Some may be wondering how it’s been going since big changes were made to Chilliwack’s curbside collection program last spring.
Most curbside customers are getting it right, according to a presentation to council last week by environmental services manager Tara Friesen.
In terms of their main aim of reducing garbage, residents did “extremely well” with a significant decrease in the amount of garbage going to the landfill, Friesen said.
Waste audits have provided some numbers to help staff gauge the level of success.
Between May and December 2017, 3,825 tonnes of garbage were picked up curbside, compared to 6,820 tonnes during the same six-month period the year before.
That’s a whopping 44 per cent reduction in garbage headed to the landfill.
Removing tonnes of organic material like food and bones, to food-soiled paper and more from the waste stream, has made an obvious difference.
“Residents did an exceptional job of keeping contamination (non-compostable materials) out of their green carts,” according to Friesen’s report.
Right from the get-go, the level of contamination, meaning items like bits of plastic, foil, or even compostable plastic bags mixed in with compostables in the green bin, was very low.
Chilliwack’s compostable waste in the first six months totalled 5,175 tonnes.
Reader Bill Fitzpatrick emailed The Progress, wondering how much co-operation the city was getting with the new changes.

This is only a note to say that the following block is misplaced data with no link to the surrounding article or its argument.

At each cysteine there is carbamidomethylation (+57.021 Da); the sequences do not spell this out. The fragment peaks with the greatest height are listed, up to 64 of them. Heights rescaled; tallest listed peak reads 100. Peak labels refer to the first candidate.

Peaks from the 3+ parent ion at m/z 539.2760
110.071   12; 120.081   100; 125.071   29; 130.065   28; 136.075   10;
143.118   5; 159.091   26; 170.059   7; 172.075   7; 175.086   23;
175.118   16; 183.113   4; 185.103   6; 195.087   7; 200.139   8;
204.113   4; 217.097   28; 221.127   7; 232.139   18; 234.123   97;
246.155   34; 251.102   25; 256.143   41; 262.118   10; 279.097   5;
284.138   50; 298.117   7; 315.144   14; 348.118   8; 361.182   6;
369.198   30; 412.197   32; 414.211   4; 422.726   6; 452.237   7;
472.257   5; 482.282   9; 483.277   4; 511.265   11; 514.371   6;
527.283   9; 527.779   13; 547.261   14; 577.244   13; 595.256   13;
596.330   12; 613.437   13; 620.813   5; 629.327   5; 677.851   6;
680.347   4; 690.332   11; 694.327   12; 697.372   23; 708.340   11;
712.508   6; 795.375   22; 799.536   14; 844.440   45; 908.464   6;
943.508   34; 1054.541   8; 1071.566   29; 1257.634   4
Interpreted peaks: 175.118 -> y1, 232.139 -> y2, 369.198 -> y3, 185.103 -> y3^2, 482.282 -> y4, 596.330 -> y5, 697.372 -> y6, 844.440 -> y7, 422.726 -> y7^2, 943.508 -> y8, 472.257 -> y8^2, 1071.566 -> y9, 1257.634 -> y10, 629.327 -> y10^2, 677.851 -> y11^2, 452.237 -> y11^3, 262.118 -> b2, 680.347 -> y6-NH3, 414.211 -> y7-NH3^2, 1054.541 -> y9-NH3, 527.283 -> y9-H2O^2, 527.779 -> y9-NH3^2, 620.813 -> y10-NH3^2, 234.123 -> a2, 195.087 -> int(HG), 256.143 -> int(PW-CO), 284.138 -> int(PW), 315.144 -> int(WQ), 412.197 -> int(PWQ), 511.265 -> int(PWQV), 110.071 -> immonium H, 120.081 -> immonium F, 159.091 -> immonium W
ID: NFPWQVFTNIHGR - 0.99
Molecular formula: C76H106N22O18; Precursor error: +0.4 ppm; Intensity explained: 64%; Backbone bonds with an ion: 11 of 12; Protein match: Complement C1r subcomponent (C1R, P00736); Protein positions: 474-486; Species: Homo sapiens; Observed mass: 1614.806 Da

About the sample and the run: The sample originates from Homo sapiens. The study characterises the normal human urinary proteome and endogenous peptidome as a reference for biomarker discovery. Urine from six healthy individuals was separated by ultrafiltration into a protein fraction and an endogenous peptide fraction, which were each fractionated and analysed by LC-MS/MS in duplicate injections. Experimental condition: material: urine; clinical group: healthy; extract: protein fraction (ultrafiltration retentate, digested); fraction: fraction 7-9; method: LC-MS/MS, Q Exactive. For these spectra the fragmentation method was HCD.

“Are we creating significant compost to replace the soil that goes out of the valley?” he asked in his email. “In our house the amount of garbage has been reduced to a trickle.”
That’s likely the case in most homes.
Since glass and plastic bags were removed from the pickup, and shifted to depot drop-off, where foam packaging is also accepted, a total of 3,055 tonnes of recycling were picked up curbside between March and December 2017, compared to 3,250 tonnes between March and December 2016. That’s 195 tonnes or a six per cent decrease.
This was offset with numbers at the Bailey Landfill and Emterra Recycling Depots, where 1,045 tonnes of recycling were dropped off between March and December 2017, compared to 825 tonnes dropped off between March and December 2016 (220-tonne increase).
“There was a concern that we might find large amounts of glass and plastic bags in the garbage because of that shift out of our curbside recycling but we found those items only made up 1.5 per cent of the garbage contents per commodity,” Friesen said.
That means that there is still some education and outreach left for city staff to do in order to clear up any confusion about which materials are recyclable curbside.
“Unfortunately we did find larger quantities of hazardous waste items in the garbage, and this included things like batteries, spray paint and pesticides,” Friesen said.
There’s an app for that. The downloadable app, City of Chilliwack Curbside Collection, has been very popular with more than 6,500 downloads. It notifies people when their pickup day is coming. If in doubt about an item, hit the ‘what goes where’ button to find out if it’s recyclable or not.